Roy Rogers married Dale Evans at the Flying L Ranch in Murray County, OK in 1947. Rogers was late for the ceremony, delayed when he put out a fire started by a cigarette butt in another room.
Hank Williams set out from Birmingham to Charleston, WV, for a New Year’s Eve show in 1952. Slowed by snow, he tried to grab a flight in Knoxville, but the flight was cancelled. He got a shot of morphine, then took what proved to be his final ride in the back seat of his blue Cadillac.
Johnny Cash played Camden, NJ in 1961 with June Carter, Flatt & Scruggs and Marty Robbins. While Robbins performed, bass player Marshall Grant tossed an M-80 into a urinal backstage, the resulting blast covered a dressing room in sewage.
Roger Cook and Bobby Wood wrote Talking In Your Sleep in 1976.
Emmylou Harris and Linda Ronstadt flew from Los Angeles to Nashville to begin working with Dolly Parton on a trio album in 1977. It’d be more than nine years before Trio is completed and hits the streets
Epic released George Jones’ Wine Colored Roses album in 1986.
Guitarist Jim McReynolds, of the bluegrass duo Jim & Jesse, died at Sumner Regional Medical Center in Gallatin, TN, of cancer in 2002. Jim & Jesse joined the Grand Ole Opry in 1964, and earned a Congressional Medal of the Arts in the 1990s.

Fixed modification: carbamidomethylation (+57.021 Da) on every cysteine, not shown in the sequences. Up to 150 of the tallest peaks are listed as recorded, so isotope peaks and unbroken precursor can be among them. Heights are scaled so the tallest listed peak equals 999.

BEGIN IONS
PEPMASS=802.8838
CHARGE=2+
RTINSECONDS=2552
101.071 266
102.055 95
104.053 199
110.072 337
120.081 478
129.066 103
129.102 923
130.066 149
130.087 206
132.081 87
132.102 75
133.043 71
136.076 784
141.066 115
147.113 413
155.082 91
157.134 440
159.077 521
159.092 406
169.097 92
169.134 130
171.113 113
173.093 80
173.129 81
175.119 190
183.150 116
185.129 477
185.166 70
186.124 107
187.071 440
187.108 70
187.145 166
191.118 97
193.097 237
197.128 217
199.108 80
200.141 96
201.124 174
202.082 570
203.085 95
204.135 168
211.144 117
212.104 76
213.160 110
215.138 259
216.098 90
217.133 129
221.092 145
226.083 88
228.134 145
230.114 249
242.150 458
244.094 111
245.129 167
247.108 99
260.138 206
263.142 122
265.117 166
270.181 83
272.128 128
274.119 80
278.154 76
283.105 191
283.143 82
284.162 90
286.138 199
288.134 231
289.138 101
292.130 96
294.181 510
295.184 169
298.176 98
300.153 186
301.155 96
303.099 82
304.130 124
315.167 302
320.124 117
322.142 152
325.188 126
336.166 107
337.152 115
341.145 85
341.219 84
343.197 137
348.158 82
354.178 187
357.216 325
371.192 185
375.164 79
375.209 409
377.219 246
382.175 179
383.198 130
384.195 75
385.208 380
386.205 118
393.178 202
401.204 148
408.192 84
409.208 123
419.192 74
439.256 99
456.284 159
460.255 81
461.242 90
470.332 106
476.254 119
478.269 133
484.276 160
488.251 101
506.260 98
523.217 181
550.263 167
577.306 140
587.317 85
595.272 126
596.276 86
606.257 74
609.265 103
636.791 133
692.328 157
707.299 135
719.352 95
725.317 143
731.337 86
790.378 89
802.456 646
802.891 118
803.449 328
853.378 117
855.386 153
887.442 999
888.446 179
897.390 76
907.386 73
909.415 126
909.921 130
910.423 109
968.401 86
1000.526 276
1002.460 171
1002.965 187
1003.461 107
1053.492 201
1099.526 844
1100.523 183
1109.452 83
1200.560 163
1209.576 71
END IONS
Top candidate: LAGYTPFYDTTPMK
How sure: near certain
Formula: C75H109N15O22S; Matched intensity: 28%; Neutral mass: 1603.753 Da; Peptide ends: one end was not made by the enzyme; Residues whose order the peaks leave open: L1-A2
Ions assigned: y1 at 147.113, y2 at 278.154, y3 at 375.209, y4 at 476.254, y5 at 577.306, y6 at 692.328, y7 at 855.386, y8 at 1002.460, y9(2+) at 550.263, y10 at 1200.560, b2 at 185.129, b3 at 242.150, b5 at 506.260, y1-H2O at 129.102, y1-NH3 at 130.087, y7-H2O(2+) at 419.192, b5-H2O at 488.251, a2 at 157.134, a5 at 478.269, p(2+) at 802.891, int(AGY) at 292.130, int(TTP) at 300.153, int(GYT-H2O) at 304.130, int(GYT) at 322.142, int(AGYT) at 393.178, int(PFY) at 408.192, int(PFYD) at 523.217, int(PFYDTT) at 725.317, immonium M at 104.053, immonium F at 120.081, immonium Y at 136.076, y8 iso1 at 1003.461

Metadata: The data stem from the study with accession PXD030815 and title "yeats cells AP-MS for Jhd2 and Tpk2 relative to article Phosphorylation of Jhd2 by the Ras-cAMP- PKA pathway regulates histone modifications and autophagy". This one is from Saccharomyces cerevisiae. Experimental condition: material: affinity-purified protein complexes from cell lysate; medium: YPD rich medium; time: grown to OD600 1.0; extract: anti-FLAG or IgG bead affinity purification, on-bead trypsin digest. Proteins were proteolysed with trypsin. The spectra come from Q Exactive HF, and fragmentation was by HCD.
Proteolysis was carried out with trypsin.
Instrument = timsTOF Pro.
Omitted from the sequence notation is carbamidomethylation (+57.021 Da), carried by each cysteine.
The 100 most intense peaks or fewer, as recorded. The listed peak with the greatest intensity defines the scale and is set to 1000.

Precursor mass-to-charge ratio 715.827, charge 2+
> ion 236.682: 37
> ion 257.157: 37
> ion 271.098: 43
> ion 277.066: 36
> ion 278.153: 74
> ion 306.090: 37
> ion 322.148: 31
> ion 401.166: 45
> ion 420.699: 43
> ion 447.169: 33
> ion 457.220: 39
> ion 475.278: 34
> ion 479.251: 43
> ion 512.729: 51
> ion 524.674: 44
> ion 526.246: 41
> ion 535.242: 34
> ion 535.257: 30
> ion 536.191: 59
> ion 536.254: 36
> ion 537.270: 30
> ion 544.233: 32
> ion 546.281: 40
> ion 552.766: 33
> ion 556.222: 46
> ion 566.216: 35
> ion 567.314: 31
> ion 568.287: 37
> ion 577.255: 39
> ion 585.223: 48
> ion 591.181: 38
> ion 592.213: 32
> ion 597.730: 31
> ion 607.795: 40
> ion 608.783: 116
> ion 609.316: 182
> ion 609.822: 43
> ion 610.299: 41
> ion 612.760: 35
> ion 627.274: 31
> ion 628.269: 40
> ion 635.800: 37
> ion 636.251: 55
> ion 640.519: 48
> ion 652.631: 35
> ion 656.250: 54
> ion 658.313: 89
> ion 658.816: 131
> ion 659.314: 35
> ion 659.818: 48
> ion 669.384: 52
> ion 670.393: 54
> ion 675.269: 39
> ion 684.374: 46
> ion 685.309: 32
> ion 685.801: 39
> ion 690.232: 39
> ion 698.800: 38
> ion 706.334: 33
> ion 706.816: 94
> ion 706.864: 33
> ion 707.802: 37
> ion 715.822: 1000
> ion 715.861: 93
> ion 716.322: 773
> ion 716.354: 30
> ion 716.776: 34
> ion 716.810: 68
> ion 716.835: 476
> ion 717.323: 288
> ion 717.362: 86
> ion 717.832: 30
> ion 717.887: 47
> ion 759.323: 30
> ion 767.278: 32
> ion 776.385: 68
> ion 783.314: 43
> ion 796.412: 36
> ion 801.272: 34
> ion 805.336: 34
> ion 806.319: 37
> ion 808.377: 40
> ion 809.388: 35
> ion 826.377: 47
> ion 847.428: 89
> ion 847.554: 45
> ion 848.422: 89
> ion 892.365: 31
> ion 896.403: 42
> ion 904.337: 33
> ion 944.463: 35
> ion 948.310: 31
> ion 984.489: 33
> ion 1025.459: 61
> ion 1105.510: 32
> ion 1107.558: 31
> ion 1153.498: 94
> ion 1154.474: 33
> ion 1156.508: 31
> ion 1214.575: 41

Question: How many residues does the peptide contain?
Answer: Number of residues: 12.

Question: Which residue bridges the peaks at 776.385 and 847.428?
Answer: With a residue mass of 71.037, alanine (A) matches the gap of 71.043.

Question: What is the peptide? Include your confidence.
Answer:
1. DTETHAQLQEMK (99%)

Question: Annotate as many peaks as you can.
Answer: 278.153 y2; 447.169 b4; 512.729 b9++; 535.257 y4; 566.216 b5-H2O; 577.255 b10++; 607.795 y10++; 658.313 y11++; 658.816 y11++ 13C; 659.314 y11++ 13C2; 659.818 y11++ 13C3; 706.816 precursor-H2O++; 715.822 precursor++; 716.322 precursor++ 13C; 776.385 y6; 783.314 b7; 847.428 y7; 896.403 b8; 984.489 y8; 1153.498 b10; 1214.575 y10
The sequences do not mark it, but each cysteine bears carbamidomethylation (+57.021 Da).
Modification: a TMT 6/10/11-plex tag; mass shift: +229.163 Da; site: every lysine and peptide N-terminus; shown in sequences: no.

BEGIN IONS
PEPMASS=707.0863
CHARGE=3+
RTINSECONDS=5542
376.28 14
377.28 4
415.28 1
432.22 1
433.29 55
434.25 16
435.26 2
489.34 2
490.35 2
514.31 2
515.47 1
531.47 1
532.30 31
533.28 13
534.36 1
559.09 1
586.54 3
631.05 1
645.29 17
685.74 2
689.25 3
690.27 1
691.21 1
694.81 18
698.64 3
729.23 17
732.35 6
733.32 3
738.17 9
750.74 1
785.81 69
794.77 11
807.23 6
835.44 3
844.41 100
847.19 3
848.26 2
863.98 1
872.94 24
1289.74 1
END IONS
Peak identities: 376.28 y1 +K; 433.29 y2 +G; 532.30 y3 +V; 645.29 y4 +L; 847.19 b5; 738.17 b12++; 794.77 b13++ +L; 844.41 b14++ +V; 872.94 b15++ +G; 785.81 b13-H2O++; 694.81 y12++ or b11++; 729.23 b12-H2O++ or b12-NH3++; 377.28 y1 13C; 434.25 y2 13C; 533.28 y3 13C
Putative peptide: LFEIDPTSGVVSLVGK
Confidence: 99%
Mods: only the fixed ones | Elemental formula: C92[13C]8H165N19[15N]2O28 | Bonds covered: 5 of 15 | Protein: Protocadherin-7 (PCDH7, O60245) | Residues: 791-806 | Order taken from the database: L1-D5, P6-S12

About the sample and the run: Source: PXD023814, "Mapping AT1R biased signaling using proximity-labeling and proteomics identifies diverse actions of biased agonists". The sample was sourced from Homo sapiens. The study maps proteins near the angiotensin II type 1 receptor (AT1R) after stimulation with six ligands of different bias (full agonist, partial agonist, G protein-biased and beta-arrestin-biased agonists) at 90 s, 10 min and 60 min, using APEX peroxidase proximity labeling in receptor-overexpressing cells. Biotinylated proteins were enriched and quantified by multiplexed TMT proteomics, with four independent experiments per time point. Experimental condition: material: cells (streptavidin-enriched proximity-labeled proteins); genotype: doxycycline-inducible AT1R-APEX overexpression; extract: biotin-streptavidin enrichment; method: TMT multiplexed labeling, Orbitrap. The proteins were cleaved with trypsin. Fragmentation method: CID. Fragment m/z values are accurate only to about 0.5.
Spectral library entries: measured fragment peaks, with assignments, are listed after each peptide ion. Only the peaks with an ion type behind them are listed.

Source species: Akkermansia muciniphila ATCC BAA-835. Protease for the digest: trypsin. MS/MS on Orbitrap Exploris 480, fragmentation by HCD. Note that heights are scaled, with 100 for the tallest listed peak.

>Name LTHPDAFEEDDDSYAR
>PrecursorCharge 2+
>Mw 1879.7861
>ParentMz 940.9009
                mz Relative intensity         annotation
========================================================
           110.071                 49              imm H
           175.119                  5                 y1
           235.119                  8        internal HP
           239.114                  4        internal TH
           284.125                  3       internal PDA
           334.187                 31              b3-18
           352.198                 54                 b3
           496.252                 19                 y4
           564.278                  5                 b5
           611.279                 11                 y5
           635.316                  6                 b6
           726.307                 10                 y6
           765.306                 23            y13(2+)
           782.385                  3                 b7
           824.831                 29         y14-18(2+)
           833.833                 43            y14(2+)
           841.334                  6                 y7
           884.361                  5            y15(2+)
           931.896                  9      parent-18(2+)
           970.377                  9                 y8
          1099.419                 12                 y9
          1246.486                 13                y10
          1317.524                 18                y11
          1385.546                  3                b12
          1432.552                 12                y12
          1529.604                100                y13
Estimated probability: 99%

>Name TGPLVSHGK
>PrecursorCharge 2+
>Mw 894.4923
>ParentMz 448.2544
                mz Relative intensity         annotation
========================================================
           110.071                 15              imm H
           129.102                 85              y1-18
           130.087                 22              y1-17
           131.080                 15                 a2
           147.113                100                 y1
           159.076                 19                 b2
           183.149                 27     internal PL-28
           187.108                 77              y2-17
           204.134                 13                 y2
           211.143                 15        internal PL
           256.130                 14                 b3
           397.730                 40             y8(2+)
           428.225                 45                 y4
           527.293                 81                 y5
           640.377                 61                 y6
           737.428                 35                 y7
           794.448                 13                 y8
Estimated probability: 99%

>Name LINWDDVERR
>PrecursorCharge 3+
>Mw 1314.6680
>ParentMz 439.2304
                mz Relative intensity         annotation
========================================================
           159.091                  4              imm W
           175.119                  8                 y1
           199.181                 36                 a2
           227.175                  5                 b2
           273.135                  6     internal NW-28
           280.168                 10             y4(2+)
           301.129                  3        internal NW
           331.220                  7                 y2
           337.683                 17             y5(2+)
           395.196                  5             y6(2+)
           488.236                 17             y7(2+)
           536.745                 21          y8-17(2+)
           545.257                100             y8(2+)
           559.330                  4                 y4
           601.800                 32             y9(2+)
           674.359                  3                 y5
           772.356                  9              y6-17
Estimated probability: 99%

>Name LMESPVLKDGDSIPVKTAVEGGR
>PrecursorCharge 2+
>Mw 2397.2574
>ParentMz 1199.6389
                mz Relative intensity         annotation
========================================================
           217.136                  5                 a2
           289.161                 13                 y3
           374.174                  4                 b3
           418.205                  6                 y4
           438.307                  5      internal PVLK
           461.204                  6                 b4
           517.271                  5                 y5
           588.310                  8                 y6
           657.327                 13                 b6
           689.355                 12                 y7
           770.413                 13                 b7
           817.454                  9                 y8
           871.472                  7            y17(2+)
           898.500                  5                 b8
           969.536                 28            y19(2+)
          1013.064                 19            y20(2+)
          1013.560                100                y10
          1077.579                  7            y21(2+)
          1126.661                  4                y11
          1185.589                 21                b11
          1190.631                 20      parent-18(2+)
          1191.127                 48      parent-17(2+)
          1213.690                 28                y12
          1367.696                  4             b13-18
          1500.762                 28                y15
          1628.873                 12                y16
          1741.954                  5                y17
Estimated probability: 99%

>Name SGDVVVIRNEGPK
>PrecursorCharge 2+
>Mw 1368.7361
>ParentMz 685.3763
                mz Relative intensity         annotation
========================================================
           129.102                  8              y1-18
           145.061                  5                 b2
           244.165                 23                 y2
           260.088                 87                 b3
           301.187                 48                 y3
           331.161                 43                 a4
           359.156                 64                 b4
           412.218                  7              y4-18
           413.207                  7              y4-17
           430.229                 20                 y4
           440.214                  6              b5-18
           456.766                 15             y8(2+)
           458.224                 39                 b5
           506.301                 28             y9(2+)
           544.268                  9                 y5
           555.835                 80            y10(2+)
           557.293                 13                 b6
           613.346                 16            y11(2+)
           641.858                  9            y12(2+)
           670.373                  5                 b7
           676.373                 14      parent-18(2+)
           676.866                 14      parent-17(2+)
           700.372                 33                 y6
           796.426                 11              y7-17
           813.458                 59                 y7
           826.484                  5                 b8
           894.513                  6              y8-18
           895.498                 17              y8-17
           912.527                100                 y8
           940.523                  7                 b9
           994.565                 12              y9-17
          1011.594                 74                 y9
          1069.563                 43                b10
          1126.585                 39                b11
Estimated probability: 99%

Bass player Pat Brady was born in Toledo, OH in 1893. In 1937, he replaced Roy Rogers as a member of the western harmony act The Sons Of The Pioneers. Sadly, Brady was not part of the lineup that entered the Country Music Hall of Fame in 1980.
Rex Allen was born in Willcox, AZ in 1920. Considered the last of the singing cowboys, the western performer enjoyed a handful of hits, including 1953’s Crying In The Chapel and 1962’s Don’t Go Near The Indians
Fred Carter Jr. was born in Winnsboro, GA in 1933. The father of Deana Carter, he became a Nashville session guitarist, playing on hits by Simon & Garfunkel, Waylon Jennings, Kenny Rogers, Marty Robbins and Conway Twitty.
John Denver was born in Roswell, NM in 1943. He straddled pop and country music in the mid-1970s, making him a controversial winner of the Country Music Association’s Entertainer of the Year award for 1975.